Even the President’s assurance on the insecurity situation in the country, that Chibok girls must be all released before his administration can rightly claim to have defeated Boko Haram sect still stands against him today. “We cannot claim to have defeated Boko Haram without rescuing the Chibok girls and all other innocent persons held hostage by them.”
Rather than meet the people’s aspirations, what we have seen in the last 48 months is the abduction of more innocent persons including but not limited to a 15-year-old Leah Sharibu. The abductors have kept her back in the forest after her colleagues of Dapchi schholgirls were freed, for refusing to deny her faith, denounce Jesus Christ and embrace Islam. For this reason Leah has become an albatross to both her captors and the Federal Government who negotiated the release of others and have been unable to do same in her case. The multiplication of violate crimes across the country from Boko Haram menace to banditry and kidnapping as well as herdsmen killings across the country have put the regime’s record of performance on the negative in the area of security.
Also, the health of the nation’s economy in the last four years has also actually not given any keen watcher the thrust to be optimistic that the vehicle that brought us where we are now, groping and fumbling in his driving, and causing us to leave in denial, would be able in all honesty to take us to the next destination. Even the high hope four years ago that corruption in the society was going to be tackled squarely under Buhari’s ‘s watch has not been so, instead, the ruling party has become a canopy of some sort for persons with doubtful character and who are bankrupt morally.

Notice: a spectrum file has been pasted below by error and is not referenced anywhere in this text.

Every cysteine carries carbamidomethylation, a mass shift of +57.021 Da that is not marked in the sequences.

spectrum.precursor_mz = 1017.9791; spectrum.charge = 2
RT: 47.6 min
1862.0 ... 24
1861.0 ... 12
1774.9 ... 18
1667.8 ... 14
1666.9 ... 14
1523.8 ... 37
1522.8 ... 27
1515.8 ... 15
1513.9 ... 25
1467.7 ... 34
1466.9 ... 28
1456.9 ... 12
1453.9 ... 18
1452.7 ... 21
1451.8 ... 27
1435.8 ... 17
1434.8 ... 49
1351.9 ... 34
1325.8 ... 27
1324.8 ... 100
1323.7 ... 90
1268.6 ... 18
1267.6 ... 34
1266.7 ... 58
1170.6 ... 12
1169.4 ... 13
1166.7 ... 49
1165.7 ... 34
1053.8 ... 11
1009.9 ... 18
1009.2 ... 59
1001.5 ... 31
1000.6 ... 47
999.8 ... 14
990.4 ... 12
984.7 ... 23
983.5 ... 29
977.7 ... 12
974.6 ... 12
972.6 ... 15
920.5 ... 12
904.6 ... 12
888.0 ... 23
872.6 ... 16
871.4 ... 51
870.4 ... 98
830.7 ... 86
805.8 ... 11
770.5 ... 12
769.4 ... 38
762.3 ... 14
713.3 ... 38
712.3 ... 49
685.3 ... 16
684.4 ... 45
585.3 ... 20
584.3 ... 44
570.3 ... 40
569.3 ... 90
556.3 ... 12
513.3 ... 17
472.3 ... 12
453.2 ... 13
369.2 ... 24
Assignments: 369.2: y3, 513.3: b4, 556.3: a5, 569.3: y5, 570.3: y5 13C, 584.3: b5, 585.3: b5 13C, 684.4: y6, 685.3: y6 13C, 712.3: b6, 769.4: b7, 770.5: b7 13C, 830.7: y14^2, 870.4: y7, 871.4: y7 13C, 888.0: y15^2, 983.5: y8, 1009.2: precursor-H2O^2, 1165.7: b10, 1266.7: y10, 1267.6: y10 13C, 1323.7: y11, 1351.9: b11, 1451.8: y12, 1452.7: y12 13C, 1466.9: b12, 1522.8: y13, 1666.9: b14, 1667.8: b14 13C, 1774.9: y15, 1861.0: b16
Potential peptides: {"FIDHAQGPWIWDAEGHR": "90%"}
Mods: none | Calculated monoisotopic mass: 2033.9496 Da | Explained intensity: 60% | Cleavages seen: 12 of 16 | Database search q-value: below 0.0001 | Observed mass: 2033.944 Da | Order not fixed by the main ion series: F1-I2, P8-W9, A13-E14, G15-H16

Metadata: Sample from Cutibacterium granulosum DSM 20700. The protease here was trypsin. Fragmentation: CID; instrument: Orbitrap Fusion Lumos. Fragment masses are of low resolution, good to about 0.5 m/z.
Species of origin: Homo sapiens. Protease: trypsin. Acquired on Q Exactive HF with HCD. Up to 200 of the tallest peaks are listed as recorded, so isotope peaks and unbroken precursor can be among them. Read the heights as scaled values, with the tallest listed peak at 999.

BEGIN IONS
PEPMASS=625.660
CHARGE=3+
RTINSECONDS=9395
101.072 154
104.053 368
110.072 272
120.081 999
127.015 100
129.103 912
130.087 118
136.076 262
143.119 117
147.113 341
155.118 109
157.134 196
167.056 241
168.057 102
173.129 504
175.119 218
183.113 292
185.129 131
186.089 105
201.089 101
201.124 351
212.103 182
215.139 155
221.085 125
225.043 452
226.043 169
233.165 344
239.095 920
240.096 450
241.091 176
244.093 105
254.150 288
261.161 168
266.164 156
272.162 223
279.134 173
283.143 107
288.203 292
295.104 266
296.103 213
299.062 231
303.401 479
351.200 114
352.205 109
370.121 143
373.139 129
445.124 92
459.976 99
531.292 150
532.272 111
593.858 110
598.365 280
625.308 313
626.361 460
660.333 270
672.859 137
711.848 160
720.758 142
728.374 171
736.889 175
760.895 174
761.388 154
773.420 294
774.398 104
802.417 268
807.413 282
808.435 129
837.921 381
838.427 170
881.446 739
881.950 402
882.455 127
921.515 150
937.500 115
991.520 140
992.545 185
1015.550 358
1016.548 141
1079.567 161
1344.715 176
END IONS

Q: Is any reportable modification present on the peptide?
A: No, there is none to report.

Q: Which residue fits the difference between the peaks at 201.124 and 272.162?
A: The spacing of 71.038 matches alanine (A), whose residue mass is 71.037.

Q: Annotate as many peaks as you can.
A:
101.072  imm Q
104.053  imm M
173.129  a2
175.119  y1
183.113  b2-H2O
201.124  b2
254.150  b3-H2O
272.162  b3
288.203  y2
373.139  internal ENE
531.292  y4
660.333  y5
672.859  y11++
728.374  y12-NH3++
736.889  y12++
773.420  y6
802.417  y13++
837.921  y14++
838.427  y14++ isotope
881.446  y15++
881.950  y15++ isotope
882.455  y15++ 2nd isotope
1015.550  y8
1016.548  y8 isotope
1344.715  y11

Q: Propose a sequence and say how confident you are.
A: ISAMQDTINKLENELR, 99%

The picture is also empirical that corruption issue and general insecurity have all not produced admiring results in the last four years, enough to be able to garner the needed support or warrant the people embracing the next level project. Failure to meet his own set agenda based on the above inference maybe the real reason behind the President’s inability to present inaugural address after taking oath for second term yesterday at the Eagle Square.
Only a bad mathematics teacher would want to jump into solving algebra problem to pupils who have not been able to understand a simple arithmetic solution. If the President’s next level message is not enjoying the desired acceptability, the blame finger should point at the record of the last four years. The level we are at the moment will determine our next.
The truth is that today is just not savouring for Nigerians at all for them to be too hopeful about tomorrow.